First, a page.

Hydrogen: The Missing Element In Your Pain Relief Cream
Our customers love the unique combination of Menthol and Hydrogen in Active H2, and the fresh peppermint scent!
- Reduces the Sensation of Pain*
* This statement has not been evaluated by the Food and Drug Administration. This product is not intended to diagnose, treat, cure, or prevent any disease.
About Molecular Hydrogen
Molecular hydrogen has been in use for more than 40 years in experimental and clinical medicine, and the past decade was characterized by outstanding discoveries with regard to the beneficial effects of this simple molecule. It was discovered that molecular hydrogen has multiple functions in the human body, such as anti-inflammatory, anti-allergic, antioxidant, buffer and regulatory roles.
Molecular hydrogen and soft tissue injuries
In a scientific study on professional athletes, the effects of using oral and topical molecular hydrogen after acute soft tissue injuries (tendons, muscles, and ligaments) were investigated. In this study, hydrogen was included as an addition to conventional sports injury therapy, which included icing, rest, bandaging and other standard procedures.
Hydrogen was used for two weeks, and in addition to taking hydrogen tablets (2 grams per day), a topical gel was also applied on the injured area 6 times a day for 20 minutes.
Advantages of molecular hydrogen
Multiple mechanism of action –
Experimental and clinical trials show that molecular hydrogen has anti-inflammatory and cytoprotective effects on muscle, cartilage and bone cells. It is possible that hydrogen also acts as a signal regulator of protein expression.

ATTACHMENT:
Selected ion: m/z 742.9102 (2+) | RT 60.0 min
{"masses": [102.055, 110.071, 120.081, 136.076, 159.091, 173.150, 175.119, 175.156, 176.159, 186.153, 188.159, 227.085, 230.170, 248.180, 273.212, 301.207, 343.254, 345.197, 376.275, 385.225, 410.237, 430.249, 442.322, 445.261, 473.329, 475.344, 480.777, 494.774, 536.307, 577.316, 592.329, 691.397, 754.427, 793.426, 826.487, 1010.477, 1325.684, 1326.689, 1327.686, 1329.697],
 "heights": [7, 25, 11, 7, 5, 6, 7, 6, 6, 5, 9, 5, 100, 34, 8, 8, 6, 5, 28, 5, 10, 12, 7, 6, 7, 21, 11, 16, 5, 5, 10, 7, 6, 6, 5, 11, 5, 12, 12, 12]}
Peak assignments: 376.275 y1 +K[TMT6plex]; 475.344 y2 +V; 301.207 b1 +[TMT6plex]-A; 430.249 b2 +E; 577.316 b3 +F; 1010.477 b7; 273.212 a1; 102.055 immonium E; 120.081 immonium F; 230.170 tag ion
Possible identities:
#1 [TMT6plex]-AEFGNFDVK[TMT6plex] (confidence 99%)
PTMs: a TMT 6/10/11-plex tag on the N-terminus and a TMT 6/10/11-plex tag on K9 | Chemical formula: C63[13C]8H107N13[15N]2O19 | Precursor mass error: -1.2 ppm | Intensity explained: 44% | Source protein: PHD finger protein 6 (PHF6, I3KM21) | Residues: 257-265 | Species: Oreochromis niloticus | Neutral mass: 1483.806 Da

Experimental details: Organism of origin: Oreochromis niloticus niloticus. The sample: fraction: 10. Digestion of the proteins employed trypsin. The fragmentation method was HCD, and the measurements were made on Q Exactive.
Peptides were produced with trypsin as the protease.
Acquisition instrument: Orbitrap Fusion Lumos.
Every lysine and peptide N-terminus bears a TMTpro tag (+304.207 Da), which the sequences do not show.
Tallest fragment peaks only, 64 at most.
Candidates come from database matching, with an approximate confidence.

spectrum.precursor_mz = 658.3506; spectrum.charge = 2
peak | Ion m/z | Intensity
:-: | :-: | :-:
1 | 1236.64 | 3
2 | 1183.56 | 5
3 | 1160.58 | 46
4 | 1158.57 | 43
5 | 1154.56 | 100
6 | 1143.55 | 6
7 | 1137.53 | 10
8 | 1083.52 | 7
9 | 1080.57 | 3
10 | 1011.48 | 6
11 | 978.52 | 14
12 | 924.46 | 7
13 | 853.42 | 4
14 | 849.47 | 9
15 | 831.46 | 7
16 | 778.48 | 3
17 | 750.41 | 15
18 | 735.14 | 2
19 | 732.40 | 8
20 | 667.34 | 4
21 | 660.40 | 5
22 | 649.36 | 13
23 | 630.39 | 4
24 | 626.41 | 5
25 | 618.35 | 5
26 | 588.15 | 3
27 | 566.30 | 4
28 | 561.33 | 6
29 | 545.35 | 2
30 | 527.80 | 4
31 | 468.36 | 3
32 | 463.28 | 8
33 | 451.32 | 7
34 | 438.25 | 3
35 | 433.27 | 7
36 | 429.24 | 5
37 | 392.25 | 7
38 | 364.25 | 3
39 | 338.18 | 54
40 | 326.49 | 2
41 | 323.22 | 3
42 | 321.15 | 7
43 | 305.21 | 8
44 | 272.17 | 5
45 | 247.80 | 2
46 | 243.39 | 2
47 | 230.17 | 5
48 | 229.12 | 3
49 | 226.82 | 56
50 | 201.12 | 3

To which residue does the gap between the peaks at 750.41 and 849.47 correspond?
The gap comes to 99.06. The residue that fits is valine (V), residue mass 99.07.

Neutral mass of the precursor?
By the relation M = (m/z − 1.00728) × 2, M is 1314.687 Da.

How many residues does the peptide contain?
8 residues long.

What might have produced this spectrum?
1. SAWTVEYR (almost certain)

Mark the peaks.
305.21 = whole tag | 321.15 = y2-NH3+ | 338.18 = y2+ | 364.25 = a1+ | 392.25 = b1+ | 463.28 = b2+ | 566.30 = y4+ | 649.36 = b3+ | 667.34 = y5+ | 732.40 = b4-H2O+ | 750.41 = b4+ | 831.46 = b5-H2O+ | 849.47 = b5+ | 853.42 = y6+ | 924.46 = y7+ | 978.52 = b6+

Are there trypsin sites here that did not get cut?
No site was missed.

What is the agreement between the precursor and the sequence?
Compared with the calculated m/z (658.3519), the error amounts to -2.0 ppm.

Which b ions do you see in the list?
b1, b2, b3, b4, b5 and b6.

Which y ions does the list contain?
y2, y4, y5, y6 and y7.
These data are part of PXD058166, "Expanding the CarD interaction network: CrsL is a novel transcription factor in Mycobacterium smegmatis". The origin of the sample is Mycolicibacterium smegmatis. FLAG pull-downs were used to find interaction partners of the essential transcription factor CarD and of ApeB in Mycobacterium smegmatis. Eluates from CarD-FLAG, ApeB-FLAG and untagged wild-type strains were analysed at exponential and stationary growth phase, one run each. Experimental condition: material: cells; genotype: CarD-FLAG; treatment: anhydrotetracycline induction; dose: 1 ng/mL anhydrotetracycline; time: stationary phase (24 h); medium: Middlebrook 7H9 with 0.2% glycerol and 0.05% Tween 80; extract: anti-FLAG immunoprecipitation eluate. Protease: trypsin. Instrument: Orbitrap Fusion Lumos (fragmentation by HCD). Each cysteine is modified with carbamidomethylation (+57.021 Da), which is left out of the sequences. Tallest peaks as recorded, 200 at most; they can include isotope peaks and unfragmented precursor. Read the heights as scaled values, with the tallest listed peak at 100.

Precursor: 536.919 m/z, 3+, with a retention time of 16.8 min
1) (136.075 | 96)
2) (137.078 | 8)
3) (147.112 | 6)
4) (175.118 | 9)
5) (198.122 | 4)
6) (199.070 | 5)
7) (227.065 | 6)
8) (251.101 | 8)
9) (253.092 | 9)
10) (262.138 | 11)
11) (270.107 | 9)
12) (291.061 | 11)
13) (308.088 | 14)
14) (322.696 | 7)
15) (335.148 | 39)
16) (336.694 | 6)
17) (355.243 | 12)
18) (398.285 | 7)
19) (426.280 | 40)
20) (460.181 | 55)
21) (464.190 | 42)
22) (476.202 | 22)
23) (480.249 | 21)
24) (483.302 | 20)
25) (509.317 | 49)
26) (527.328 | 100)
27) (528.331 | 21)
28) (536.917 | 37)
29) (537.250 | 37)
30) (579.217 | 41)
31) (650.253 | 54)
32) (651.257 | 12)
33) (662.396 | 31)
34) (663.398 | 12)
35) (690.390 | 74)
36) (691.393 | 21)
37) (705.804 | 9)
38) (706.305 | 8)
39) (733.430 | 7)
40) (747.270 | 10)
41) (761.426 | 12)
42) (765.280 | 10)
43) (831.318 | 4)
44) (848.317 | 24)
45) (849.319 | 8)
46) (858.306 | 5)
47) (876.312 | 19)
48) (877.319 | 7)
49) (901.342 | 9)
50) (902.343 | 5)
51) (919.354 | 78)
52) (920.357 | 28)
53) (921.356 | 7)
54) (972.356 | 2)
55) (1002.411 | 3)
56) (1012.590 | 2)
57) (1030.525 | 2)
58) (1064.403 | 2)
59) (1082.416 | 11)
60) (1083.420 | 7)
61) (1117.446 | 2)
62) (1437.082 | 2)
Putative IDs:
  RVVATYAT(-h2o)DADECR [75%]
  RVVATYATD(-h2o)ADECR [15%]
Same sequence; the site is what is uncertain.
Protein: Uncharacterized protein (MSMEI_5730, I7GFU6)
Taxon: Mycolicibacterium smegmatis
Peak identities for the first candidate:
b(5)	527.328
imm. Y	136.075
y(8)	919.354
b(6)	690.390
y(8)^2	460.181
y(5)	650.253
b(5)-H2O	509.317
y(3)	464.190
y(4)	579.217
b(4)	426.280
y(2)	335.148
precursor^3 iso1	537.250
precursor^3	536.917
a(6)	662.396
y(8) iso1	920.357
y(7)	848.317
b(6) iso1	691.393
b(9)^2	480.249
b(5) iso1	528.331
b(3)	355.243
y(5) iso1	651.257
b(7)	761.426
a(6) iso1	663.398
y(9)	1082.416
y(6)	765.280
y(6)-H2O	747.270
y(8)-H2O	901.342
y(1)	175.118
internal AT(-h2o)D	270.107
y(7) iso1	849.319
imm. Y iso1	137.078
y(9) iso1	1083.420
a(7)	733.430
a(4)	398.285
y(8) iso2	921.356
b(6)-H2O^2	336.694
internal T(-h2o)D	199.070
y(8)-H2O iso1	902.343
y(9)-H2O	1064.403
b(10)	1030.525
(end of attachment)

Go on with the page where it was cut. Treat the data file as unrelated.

High bioavailability –
The small size of the molecules and the transport by simple diffusion allow molecular hydrogen to easily and quickly reach tissue poor in circulation (e.g., cartilage tissue) without the typical limitations of other therapeutic agents.
Oxidative stress is a condition that occurs when free radicals (toxic products of the metabolism) overpower the antioxidant protection mechanisms of the body.
Oxidative stress is, at a certain extent, a normal phenomenon; it is also present in healthy people.
Free radicals are unstable and highly reactive molecules, which, after entering into chemical reactions with parts of the cell (proteins, lipids, carbohydrates, DNA molecules) in the body, cause biochemical, structural, and functional imbalances.
Free radicals or reactive oxygen species (ROS) and reactive nitrogen species (RNS) are highly reactive molecules that occur naturally as products of normal cellular oxidative processes.